Love of my life,
Today you are 16 months old. 16 months young. 16 months. And I hardly know where to begin.
All of the sudden you are showing us these bigger manifestations of your personality and your preferences and choices. Sure, sometimes the manifestations are in total meltdowns but, so far they still awe me. I know a day will come where tantrums, protestations, the repetitive nonononononononono of a child will make me want to weep in a corner with a box of wine. No wait, vodka. It gets into the bloodstream faster.
But for now, and I am amazed even by my own self, I am a force of calm around you. Every moment I am discovering who you are as my little boy, I am discovering who I am as your mom.
I know it shouldn’t absolutely rapturously delight me, but you have been doing this thing where you sternly tell me off, or Melissa at nursery, and I cannot help but secretly love it. You scrunch your face into serious disapproval and then rigidly pump your pointer finger up and down in a jerky motion and engage in this pursed-lips lecture that, without command of pretty much any English word, sounds like “Derderderderderderderderderder. Der. Der. DERDER.” It sort of comes out as a staccato growl. I can practically translate each individual Der as inevitably you tell me off right after I have motioned that you cannot suck on the computer wire or I am trying to give you another spoonful from a jar of Scrummy Tuna Penne. Seriously. That’s the baby food in this country.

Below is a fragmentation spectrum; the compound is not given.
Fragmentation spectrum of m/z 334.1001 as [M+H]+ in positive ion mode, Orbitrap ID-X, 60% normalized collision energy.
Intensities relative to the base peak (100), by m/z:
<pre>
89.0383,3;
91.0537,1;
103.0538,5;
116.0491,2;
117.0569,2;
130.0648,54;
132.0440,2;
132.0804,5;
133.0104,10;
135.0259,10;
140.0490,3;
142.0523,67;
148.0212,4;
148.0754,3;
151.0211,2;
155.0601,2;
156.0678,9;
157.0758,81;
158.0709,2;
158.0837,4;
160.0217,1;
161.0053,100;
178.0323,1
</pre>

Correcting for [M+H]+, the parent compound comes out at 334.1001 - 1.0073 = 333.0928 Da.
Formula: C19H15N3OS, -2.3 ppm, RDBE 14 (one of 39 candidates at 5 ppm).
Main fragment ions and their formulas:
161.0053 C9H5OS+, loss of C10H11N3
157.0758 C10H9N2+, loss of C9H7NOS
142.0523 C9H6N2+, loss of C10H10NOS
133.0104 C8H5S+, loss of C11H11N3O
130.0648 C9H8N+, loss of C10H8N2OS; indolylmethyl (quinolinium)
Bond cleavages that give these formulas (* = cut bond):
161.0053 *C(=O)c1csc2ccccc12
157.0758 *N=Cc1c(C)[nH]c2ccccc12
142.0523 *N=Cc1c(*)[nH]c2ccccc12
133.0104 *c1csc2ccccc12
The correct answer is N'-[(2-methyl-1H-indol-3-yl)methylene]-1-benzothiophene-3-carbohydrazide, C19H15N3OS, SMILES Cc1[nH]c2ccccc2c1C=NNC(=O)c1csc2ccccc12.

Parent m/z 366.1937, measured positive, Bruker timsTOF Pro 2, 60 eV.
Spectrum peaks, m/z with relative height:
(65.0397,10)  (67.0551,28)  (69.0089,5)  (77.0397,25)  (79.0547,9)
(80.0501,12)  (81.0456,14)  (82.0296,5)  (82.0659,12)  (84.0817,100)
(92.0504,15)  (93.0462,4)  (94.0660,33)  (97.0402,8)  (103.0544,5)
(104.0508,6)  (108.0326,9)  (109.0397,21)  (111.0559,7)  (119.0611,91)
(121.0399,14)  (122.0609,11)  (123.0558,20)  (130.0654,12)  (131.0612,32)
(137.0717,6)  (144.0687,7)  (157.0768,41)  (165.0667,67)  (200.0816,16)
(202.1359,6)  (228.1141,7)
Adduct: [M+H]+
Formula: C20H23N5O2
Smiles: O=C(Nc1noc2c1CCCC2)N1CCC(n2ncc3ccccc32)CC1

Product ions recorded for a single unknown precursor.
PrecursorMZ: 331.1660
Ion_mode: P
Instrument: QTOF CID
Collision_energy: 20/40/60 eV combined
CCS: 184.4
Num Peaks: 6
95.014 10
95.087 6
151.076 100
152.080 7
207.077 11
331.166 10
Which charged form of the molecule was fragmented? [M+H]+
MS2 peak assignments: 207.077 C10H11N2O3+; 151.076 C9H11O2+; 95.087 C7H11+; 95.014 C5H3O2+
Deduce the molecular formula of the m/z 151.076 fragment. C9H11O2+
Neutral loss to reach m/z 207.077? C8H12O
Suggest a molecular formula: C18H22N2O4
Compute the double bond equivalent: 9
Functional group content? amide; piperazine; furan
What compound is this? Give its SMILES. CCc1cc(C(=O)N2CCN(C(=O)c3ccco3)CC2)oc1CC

But yeah, your acting out is still cute. I can’t help it. Even though now you hate having your diaper/nappy changed and manage to flip your body multiple times and climb the couch in the time that it takes me to reach a wipe. Before I gave birth, multiple people sent me an email forward about what having a child is like. The part I remember is getting a toddler dressed was likened to dressing an octopus. I can imagine. Albeit less slimy. Better smelling. Angrier though. I suppose from the vantage point of your 16 months, you might think the world has conspired to destroy you via narrow shirt neck openings pulled over the head.
We are still honing our love of animals and appreciation for what they do for us. You actually put up with my unintentional vegetarian tendencies and seriously, lately you have been liking tofu cubes more consistently than almost anything else I give you to eat. You’re also becoming more and more aware of and delighted by animals. We took you to the zoo and you pointed at everything with mouth agape. Trish brought a Maltese dog over to the flat one night, Coco, and you had us rolling on the floor between laughing and loving you with your reactions. You would squeal and lunge for Coco like you wanted to bear hug her and then the second your rapidly projectiling body was within millimeters of Coco’s wet dog noise, you smashed your eyes closed in a terrified long blink and recoiled. Repeat. Repeat. Lunge, shriek, close eyes, recoil, lunge. It was the Jonah Show.